Moral overconfidence, health care spending and us: Sometimes, the professors really come through!
Consider Professor Krugman’s latest column. Then, consider an important essay in yesterday’s Washington Post.
Krugman has been coming through for years, although to little avail. This morning, he delivers an interesting presentation concerning the benefits of life in little small Denmark.
Krugman’s column is very much worth reading. Sadly, it made us think of his series of columns in 2006 concerning the giant costs of American health care.
In the spring of that year, Krugman wrote a series of columns about an astonishing fact. Here in the U.S., we spend two to three times as much on health care, per person, as all other comparable nations.
Tremendous amounts of money disappear in that bloated spending. Liberal and conservative citizens get looted in the process, red and blue together.
People in the conservative world should be told about these remarkable facts. But almost a decade has passed, and we know of no attempt at liberal outreach to red-state voters on this important matter.
By the way:
“Outreach to red-state voters?” What in the world is that?
To us, that lack of outreach represents a massive liberal/progressive failure—an act of massive political impotence. This brings us to the second professor who really came through—the inimitable Nitin Nohria, dean of Harvard Business School.
Nohria’s essay appeared in yesterday’s Outlook section. Cuing off Professor Milgram’s famous electric shock experiments, Nohria explores an important pair of concepts—“moral overconfidence” and “moral humility.”
Milgram’s subjects kept delivering electric shocks to other subjects, even when they believed they were administering dangerous amounts of pain. In fact, no one was actually on the receiving end of the electric shocks, but Milgram’s subjects didn’t know that—and they kept administering shocks in response to Milgram’s demands, even after their fictitious recipients seemed to have lapsed into unconsciousness.
Would you be willing to do the right thing in some similar situation? In this passage, Nohria introduces his basic concepts:
NOHRIA (10/18/15): When I ask students whether, as participants, they would have had the courage to stop administering shocks, at least two thirds raise their hands, even though only one third of Milgram’s subjects refused. I’ve come to refer to this gap between how people believe they would behave and how they actually behave as “moral overconfidence.” In the lab, in the classroom and beyond, we tend to be less virtuous than we think we are. And a little moral humility could benefit us all.Only one-third of Milgram’s subjects refused to deliver the shocks. But according to Nohria, two-thirds of his students say they would refuse.
Nohria says this “moral overconfidence” can be seen “in politics, in business, in sports—really, in all aspects of life.” We “tend to believe we are less likely than the typical person to exhibit negative qualities.”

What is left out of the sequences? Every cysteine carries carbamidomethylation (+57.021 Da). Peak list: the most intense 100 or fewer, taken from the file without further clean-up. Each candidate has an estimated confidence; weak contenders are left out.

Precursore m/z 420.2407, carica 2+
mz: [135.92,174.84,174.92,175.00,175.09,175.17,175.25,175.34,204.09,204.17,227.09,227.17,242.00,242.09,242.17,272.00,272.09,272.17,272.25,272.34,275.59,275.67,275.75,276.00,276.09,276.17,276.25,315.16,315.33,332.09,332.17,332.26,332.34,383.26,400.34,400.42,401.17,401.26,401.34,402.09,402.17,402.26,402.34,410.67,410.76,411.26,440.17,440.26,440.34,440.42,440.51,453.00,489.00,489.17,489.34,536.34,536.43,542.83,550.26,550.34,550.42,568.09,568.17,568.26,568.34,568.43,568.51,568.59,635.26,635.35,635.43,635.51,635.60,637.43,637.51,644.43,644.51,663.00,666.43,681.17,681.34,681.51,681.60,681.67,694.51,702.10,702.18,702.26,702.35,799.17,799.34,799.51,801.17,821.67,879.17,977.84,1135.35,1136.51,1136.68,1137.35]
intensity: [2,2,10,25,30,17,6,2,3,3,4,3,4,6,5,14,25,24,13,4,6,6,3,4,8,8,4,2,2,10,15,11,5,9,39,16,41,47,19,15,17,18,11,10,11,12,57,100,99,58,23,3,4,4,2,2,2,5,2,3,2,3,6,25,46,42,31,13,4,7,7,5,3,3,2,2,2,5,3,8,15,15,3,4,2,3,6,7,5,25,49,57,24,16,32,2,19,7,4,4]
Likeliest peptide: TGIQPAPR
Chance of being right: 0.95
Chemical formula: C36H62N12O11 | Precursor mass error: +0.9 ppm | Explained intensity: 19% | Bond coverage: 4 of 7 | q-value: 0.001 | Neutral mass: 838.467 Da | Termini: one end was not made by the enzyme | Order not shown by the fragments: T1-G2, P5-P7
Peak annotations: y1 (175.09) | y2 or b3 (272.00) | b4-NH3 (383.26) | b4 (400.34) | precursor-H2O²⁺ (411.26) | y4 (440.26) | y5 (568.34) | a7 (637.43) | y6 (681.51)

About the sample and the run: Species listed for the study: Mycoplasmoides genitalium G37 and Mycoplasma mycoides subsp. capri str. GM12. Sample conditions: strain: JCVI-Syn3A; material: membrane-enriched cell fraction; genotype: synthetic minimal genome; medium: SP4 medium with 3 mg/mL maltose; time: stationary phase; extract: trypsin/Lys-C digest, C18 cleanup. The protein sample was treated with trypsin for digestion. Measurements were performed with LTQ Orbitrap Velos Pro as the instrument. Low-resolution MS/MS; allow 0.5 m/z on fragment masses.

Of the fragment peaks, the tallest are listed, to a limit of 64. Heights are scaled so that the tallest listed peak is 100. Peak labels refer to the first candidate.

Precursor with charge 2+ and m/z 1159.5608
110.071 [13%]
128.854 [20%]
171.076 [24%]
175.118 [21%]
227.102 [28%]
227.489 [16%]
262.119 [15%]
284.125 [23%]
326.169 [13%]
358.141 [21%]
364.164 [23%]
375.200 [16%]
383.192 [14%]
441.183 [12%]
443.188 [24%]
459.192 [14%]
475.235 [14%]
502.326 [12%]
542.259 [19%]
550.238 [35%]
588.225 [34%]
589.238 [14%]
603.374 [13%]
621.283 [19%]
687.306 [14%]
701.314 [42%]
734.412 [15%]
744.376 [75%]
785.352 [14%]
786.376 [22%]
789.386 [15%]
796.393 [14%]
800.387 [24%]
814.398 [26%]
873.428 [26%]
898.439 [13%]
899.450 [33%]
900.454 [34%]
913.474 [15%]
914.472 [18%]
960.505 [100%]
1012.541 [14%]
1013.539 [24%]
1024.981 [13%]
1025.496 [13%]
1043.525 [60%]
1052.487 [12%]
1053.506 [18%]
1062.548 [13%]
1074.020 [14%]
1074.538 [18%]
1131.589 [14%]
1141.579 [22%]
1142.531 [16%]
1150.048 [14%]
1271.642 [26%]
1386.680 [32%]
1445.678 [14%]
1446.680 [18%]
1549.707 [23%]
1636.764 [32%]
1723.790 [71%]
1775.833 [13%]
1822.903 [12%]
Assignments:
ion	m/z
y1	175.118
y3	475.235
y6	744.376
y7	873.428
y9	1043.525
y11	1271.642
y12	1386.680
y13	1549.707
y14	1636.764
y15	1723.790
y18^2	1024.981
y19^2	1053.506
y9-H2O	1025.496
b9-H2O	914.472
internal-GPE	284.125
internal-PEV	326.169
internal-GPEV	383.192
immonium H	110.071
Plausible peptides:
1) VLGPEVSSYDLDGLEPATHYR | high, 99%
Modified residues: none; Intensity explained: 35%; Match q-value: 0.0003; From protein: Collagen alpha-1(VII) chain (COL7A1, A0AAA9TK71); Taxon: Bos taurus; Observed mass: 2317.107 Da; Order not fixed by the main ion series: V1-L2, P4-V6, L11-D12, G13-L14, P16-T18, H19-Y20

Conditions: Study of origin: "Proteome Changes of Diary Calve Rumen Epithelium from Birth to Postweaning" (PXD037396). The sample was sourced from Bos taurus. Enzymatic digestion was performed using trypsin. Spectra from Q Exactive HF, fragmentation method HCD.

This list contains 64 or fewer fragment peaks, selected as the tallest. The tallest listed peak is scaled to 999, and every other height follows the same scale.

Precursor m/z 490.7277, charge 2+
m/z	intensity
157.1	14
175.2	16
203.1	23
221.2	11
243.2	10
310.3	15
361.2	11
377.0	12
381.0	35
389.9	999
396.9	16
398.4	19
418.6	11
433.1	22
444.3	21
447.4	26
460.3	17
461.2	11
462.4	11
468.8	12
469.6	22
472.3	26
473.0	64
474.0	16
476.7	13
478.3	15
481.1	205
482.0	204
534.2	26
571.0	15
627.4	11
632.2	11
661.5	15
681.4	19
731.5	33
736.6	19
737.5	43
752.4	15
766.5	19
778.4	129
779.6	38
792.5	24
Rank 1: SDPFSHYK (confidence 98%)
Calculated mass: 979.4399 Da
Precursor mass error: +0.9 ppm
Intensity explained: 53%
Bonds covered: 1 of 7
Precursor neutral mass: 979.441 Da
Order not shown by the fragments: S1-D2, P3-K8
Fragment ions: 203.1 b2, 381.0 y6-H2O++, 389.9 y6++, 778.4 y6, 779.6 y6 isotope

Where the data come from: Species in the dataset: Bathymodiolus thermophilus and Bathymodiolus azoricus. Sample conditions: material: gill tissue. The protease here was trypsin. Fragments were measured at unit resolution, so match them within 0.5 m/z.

This type of moral overconfidence “can lead us astray,” Nohria writes. “We may ignore or explain away evidence that runs counter to our established view of ourselves, maintaining faith in our virtue even as our actions indicate otherwise.”
For the most part, Nohria is talking about the way individuals can get led astray in various walks of life. But as we read the following passage, we thought about the way tribal groups can be led astray—even a tribal group as morally pure as our own liberal/progressive tribe:
NOHRIA: We would see fewer headlines about scandal and malfeasance, and we could get our actions to better match our expectations, if we tempered our moral overconfidence with some moral humility. When we recognize that the vast majority of us overestimate our ability to do the right thing, we can take constructive steps to limit our fallibility and reduce the odds of bad behavior.Nohria is still discussing the way individuals behave. But in that passage, we think he’s giving good advice to the world’s various tribes.
One way to instill moral humility is to reflect on cases of moral transgression. We should be cautious about labeling people as evil, sadistic or predatory. Of course, bad people who deliberately do bad things are out there. But we should be attuned to how situational factors affect generally good people who want to do the right thing.
Might we state the obvious? We liberals tend to love the practice of “labeling people as evil, sadistic or predatory.” We’re strongly inclined to label tens of millions of people as The Others.
In this way, we’re like other groups all over the world. But our moral overconfidence makes it hard for us to see that we behave this way.
We liberals! All too often, we love the practice of “labeling people as evil, sadistic or predatory.” This instinctive trashing of The Others helps explain our lazy, self-defeating lack of political outreach.
In our main report this week, we’ll be discussing our recent journalistic gong-show concerning Demon Alabama. We’ll explain why we think our behavior, which is tribally pleasing, constitutes a very bad political move.
Our system is built on checks and balances; we keep insuring that we’ll be checked. Do we mainly want to loathe The Others? Or do we want to try to win?
This question rarely occurs to our tribe. Nine years later, those columns by Krugman continue to pile up dust.
“[We]’re not as virtuous as [we] think.” That’s Professor Nohria, not us!